It seems that every Trade Deadline or Off Season, a reminder must go out to fans about trades – in order to get something, you must give something up. In the same vein, trading is a two-way street, meaning both parties have to be willing dance partners for a deal. “Why doesn’t JD just go get Mike Trout/Clayton Kershaw/etc.?” This is a legitimate question, in that it has proper sentence structure and ends with a question mark. Beyond that, there’s a little bit more to consider.
We’ll get the most difficult argument out of the way first. Jon Daniels and the Texas Rangers front office are under zero obligation to execute a fire sale for the 2017 season. Yes, parts of the team are old and there are several free agents coming up once the World Series ends.
No, the farm isn’t nearly what it once was (more on that later). But a core of Rougned Odor (23), Joey Gallo (23), Nomar Mazara (22), Delino DeShields (24) and Elvis Andrus (28) still has some legs to make a competitive lineup.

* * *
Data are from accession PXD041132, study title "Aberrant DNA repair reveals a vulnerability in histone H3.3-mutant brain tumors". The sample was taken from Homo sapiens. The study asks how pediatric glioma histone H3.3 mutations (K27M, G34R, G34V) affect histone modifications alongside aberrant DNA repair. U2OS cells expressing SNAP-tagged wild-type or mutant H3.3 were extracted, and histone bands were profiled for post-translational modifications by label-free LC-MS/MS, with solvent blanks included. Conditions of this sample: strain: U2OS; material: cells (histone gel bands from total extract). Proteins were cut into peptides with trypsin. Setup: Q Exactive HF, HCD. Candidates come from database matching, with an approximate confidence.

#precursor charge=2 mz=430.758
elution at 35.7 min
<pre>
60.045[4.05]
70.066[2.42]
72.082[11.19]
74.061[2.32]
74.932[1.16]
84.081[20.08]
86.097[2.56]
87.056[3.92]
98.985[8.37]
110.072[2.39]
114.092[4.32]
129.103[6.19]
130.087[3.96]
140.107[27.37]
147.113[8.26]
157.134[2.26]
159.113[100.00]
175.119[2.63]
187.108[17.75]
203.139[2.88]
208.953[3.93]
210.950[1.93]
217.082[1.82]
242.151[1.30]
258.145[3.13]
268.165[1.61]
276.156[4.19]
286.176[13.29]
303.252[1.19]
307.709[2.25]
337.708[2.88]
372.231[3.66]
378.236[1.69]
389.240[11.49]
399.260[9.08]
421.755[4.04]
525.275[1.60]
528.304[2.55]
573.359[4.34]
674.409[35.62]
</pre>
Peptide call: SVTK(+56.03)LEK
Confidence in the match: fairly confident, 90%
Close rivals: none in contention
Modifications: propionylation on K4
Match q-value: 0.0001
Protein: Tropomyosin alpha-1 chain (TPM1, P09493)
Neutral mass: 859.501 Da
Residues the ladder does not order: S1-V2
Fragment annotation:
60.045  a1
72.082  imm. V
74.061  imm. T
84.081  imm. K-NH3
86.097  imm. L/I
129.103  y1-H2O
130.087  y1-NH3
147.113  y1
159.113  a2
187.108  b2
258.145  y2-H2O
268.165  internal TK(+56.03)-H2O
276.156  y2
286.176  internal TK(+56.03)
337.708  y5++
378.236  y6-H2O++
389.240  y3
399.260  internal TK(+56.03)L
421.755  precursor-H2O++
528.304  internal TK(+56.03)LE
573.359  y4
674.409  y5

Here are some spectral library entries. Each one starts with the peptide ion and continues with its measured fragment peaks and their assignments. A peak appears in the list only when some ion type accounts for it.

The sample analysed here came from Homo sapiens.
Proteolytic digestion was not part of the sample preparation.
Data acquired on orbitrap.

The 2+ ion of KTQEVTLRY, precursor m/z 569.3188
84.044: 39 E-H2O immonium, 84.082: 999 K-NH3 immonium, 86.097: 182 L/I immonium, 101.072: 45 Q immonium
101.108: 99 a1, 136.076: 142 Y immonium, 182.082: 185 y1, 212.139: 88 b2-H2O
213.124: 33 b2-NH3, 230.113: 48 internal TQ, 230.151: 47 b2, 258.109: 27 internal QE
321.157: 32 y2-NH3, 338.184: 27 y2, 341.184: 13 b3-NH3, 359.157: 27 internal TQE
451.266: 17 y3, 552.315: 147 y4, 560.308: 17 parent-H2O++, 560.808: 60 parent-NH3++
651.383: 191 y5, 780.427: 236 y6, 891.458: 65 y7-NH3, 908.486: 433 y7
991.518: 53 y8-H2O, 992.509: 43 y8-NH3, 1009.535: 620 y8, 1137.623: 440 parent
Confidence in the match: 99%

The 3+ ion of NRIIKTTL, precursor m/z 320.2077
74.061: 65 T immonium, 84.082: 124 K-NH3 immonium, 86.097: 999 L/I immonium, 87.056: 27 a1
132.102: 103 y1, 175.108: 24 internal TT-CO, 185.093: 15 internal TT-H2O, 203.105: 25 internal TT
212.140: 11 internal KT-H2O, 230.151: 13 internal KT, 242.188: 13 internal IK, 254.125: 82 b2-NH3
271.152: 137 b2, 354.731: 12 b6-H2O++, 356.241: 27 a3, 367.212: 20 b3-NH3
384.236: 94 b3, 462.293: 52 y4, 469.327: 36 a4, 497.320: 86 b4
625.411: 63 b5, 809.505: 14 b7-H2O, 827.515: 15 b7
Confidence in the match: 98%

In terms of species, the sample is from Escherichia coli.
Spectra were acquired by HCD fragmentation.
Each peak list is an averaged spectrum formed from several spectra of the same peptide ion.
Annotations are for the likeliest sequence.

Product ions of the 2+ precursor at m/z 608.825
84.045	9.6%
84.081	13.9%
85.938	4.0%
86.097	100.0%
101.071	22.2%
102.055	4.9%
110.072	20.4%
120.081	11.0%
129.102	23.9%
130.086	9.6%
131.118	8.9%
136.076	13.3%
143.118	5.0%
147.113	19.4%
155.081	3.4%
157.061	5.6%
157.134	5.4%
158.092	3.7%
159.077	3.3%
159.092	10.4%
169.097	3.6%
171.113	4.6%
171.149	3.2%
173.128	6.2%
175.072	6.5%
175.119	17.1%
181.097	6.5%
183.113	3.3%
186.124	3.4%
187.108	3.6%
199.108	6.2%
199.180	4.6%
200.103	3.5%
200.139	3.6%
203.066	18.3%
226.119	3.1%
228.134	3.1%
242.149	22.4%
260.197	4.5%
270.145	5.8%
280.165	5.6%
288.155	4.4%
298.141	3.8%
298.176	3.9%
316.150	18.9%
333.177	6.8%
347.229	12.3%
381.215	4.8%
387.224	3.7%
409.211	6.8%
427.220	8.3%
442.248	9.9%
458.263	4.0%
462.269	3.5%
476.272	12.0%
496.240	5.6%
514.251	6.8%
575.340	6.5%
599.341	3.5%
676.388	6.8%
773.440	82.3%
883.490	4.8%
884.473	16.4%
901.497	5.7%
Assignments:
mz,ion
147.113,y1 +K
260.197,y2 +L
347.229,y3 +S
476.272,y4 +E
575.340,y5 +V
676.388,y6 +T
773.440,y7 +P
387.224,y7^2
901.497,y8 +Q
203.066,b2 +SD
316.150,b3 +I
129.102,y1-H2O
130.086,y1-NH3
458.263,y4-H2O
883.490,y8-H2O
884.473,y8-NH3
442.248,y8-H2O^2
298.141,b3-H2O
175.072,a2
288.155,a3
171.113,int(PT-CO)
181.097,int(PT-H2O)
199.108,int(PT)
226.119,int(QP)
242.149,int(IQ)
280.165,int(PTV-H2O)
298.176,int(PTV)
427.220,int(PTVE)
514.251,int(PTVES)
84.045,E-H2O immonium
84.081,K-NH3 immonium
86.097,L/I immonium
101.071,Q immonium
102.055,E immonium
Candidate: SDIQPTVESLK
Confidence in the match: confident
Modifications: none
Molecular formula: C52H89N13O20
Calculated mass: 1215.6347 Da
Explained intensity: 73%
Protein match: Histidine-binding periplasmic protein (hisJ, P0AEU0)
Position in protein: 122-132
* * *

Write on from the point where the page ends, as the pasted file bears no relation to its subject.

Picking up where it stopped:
Robinson Chirinos may be on the older side of things, but the coming promise of Brett Nicholas and Jose Trevino gives some length to the catcher lifeline.
The rotation, at least for the next few years, is going to need to be a mix of youth and experience, but then again, aren’t all decent rotations?
The bullpen, as most bullpens are, are going to be fickle and finicky and built within a season. The Rangers’ bullpen, by the way, still features a lot of controllable pieces in Keone Kela, Jose LeClerc, Matt Bush and Jeremy Jeffress, plus most of the near-MLB-ready arms in the Texas farm are projected bullpen arms.
While the winter lends itself to a completely different strategy than the Trade Deadline, Jon Daniels still has a team to build around and doesn’t have to start from the ground up – yet.
Not previously mentioned was Adrian Beltre. Virtually an ageless wonder, Beltre, at 38 years old, is still contributing 1.7 WAR for this season, is getting on base at a .379 clip and still guards the hot corner with the unwavering steadfastness of a Royal Palace guard.